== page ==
The vagina is self-cleaning – so why does the ’feminine hygiene’ industry exist ? | Society | The Guardian
From talcum powder to jade eggs and douches, an industry has grown up to sell products – some of which are harmful – that play on women’s fears about being dirty or smelly
The vagina is an amazing organ. It is lined with a mucous membrane that protects against infection (necessary in any part of the body that opens to the outside world), as well as a clever, complex mix of bacteria – also known as vaginal flora – that does the same thing (only the bowel has more bacteria than the vagina). Together, they keep the vagina healthy. It is self-cleaning, too, keeping itself safe and hygienic with secretions. (One day, I will get used to gynaecologists referring to my vagina as “a self-cleaning oven”.)
All women have a DIY vagina-vulva-wash of mucus, which can vary in appearance and volume throughout the menstrual cycle. It is mostly highly effective, except in the case of infection, including STIs, which can be signalled by a change in colour, thickness or odour. (Odour can become slightly muskier due to exercise or sex; if anything is noticeably different, or you itch, get a medical professional to check it.) But you would not know about our natural powerwash from the size and value of the industry that has grown up to tell women we smell.
For every mention of “fresh”, look for the fear at which it is aiming: fear that we smell of period blood or are leaking; fear that we smell in general; fear that our sexual partners will mock or reject us because of what our vaginas and vulvas look or smell like. The jingle for baby talc was “a sprinkle a day keeps the odour away”. There is a reason that “you smell” is one of the most powerful playground taunts: it is the accusation we fear most and the hardest to protest. We all fear fishy.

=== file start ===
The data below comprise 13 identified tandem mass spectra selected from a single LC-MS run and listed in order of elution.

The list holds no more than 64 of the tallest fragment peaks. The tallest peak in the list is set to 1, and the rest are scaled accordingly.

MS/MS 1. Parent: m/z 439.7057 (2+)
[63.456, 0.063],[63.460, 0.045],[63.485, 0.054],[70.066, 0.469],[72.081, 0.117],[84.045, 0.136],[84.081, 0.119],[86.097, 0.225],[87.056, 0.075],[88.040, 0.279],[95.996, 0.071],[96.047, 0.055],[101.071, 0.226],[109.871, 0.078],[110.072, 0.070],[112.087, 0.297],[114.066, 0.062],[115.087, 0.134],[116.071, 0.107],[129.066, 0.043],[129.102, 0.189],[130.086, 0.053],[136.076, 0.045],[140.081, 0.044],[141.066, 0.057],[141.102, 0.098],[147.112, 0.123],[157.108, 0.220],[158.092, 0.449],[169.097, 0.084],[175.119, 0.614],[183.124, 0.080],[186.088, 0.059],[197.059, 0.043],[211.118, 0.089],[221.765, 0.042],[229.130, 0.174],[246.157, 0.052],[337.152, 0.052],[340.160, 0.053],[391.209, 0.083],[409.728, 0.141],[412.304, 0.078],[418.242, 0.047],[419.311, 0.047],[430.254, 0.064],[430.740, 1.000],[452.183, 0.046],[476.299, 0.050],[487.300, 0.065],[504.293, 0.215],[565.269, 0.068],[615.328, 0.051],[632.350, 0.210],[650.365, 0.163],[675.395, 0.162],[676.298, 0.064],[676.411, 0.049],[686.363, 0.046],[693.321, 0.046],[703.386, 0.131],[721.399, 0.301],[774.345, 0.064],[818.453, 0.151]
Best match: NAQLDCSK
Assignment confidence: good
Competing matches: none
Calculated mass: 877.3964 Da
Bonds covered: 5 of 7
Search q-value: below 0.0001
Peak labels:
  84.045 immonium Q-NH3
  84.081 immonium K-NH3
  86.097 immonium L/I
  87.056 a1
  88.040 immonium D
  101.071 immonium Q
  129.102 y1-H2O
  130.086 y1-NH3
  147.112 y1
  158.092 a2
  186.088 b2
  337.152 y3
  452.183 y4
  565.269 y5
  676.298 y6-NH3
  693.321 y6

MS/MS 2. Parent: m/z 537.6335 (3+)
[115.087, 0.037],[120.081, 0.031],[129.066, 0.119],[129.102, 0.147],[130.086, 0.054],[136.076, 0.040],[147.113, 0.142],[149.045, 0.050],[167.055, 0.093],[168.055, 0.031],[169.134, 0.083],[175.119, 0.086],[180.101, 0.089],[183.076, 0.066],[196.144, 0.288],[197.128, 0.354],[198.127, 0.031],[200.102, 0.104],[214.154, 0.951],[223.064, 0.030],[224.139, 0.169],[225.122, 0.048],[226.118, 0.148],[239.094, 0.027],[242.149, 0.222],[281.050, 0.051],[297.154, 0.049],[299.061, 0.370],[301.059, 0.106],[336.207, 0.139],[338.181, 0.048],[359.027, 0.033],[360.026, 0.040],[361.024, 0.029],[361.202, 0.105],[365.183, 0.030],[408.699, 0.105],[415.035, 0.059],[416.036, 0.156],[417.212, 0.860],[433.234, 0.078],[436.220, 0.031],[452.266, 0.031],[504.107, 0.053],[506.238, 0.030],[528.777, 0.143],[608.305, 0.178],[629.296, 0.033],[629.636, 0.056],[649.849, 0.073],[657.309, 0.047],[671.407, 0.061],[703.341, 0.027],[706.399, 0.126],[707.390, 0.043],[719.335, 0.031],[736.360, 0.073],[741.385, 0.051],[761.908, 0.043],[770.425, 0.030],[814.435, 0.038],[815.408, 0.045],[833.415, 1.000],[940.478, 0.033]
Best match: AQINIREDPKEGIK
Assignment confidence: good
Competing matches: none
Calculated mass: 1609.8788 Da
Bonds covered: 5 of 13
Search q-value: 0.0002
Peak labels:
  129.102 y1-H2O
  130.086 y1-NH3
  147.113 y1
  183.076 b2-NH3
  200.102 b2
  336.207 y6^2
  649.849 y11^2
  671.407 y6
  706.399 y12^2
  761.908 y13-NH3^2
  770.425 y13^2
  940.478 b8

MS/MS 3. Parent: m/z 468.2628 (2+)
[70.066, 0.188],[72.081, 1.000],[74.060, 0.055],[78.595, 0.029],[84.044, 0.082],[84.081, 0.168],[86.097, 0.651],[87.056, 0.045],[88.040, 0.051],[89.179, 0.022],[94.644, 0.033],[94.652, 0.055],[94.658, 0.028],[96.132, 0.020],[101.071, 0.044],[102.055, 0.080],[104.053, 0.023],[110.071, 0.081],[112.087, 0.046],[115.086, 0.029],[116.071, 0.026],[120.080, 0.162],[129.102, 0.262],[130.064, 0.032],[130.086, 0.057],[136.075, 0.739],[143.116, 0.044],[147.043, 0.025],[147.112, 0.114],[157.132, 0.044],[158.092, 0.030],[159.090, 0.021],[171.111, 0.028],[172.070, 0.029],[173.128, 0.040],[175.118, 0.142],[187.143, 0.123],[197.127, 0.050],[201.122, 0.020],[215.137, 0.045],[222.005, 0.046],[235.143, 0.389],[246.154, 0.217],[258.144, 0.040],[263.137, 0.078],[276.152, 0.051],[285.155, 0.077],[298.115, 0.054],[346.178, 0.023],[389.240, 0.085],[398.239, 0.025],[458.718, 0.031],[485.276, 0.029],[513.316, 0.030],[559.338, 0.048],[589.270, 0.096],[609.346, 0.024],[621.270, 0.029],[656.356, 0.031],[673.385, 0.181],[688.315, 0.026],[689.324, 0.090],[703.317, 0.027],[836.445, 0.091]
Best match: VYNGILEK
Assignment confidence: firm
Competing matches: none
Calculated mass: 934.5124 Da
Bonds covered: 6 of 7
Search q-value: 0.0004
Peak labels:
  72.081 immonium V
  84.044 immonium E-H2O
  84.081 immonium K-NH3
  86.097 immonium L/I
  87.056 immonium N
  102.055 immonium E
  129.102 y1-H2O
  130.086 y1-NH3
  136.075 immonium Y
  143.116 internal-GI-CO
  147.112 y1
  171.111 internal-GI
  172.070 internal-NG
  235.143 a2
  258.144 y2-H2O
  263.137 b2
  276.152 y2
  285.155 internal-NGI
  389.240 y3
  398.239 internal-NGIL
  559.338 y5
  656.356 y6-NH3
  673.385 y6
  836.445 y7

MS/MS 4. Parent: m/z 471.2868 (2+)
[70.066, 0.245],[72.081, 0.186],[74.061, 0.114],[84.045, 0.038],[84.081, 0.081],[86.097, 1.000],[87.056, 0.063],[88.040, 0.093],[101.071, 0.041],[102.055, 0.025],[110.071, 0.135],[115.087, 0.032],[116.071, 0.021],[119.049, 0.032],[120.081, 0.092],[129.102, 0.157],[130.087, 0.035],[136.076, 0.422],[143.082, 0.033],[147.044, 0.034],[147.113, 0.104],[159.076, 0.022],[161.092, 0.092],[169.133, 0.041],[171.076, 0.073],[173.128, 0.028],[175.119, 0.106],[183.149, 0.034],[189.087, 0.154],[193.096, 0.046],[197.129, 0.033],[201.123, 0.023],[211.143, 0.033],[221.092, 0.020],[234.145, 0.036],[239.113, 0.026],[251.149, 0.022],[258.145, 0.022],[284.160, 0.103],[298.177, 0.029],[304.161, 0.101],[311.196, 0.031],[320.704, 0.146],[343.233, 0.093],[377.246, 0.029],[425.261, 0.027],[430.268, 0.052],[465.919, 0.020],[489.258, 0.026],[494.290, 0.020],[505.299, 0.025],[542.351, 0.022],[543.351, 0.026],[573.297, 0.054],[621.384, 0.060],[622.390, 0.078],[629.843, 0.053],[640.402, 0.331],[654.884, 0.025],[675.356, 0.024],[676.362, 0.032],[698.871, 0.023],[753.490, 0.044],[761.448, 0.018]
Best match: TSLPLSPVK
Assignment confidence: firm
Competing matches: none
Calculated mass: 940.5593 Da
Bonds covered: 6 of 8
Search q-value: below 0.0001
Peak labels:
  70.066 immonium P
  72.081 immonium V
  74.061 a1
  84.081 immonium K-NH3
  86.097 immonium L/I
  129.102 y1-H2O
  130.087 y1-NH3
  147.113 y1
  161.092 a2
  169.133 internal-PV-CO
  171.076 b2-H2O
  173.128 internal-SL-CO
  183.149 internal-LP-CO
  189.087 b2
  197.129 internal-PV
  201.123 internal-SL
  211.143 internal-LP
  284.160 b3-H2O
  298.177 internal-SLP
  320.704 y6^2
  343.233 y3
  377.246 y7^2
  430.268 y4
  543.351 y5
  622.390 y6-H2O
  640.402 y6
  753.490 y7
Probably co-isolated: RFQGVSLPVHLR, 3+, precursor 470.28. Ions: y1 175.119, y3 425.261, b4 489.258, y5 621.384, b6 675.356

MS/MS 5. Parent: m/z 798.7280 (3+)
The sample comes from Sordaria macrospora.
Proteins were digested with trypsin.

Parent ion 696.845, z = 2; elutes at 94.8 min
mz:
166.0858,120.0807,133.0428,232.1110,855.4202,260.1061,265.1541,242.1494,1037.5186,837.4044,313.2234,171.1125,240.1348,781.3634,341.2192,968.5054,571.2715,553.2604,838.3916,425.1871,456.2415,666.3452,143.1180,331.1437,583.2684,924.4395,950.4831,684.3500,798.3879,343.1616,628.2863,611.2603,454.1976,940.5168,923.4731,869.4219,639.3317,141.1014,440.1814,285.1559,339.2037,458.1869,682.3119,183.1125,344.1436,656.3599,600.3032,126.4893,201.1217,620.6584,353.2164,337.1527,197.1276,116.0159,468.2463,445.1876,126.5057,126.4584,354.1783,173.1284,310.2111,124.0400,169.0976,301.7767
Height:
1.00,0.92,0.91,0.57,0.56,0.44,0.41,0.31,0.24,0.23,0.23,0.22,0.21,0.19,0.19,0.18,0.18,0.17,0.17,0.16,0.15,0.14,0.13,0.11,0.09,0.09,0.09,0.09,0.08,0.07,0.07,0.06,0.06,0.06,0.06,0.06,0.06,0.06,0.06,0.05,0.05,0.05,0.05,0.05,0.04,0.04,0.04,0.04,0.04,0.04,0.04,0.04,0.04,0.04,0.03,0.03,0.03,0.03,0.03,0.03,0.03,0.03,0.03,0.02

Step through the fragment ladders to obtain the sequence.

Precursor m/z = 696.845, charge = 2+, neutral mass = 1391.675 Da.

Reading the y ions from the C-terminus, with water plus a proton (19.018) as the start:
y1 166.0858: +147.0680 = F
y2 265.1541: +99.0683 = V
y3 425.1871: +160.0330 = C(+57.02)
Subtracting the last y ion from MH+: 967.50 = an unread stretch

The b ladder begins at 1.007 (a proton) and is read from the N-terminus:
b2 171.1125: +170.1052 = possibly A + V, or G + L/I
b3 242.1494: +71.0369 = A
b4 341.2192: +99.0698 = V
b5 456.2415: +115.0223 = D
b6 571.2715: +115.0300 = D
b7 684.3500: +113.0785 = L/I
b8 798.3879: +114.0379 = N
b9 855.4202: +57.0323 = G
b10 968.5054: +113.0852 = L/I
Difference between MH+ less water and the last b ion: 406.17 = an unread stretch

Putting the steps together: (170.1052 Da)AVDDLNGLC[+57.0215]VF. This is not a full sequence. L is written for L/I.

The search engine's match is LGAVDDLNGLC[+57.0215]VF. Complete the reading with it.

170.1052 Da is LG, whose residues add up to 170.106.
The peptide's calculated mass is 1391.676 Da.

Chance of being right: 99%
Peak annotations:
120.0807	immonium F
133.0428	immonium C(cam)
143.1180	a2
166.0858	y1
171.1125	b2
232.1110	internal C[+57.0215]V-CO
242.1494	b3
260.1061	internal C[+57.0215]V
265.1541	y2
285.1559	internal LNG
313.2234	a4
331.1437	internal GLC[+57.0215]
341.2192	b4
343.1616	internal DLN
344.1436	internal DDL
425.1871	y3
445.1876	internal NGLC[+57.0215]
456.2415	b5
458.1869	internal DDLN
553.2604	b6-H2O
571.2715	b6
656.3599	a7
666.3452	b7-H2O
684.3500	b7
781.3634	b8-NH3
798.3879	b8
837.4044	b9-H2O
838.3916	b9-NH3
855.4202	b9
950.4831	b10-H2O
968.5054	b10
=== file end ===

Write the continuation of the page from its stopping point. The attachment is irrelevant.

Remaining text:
The odds are your vagina and vulva look and smell normal, because, when it comes to genitalia, normal is a very big category. In a paper studying the range of female genital appearance, researchers at the Elizabeth Garrett Anderson hospital in London found that “women vary widely in genital dimensions”, but that “detailed accurate representations of female genitals are rare ... although representations of female nudity are common”. Rates for cosmetic genital surgery are soaring above rates of genital disease diagnosis. Something is deformed, but it is women’s thoughts, not their genitals.
To ensure cleanliness, the vulva needs nothing fancier than water, mild soap and a gentle pat dry (do not rub).
Douching, as this is called, is done by one in five American women aged 15 to 44. Commercial douches can contain antiseptics, as well as potentially hazardous chemicals such as parabens, along with fragrances that are unknown: because these are cosmetic products, the US’s Food and Drug Administration requires only that manufacturers do not include anything “deleterious” in their products and trusts manufacturers to comply – it does not require any testing of products before they are launched. In short, products you are putting in close quarters with a highly porous part of your body are less stringently regulated than cough sweets.
Women are advised to use plain, unperfumed soaps to wash the area around the vagina (the vulva) – not inside it – gently every day. During a woman’s period, washing more than once a day may be helpful.”
I wonder if such statements would be necessary if “vulva” were as conversational as “sex”. If we discussed our fears about vulvas and vaginas – conversationally, with GPs or health professionals and with our partners – as easily as we seek help for a headache, the aisles of feminine washes, sprays, douches and wet wipes, all those sticking plasters on our fears and embarrassment, would vanish.
Où l’on apprend qu’il y a de l’amiante dans les produits pour bébé. Et que : (The vagina is a tube of muscle that joins the cervix and the vaginal opening ; the vulva is the exterior genitalia.), il vaut mieux préciser devant l’incapacité à nommer un sexe de femme.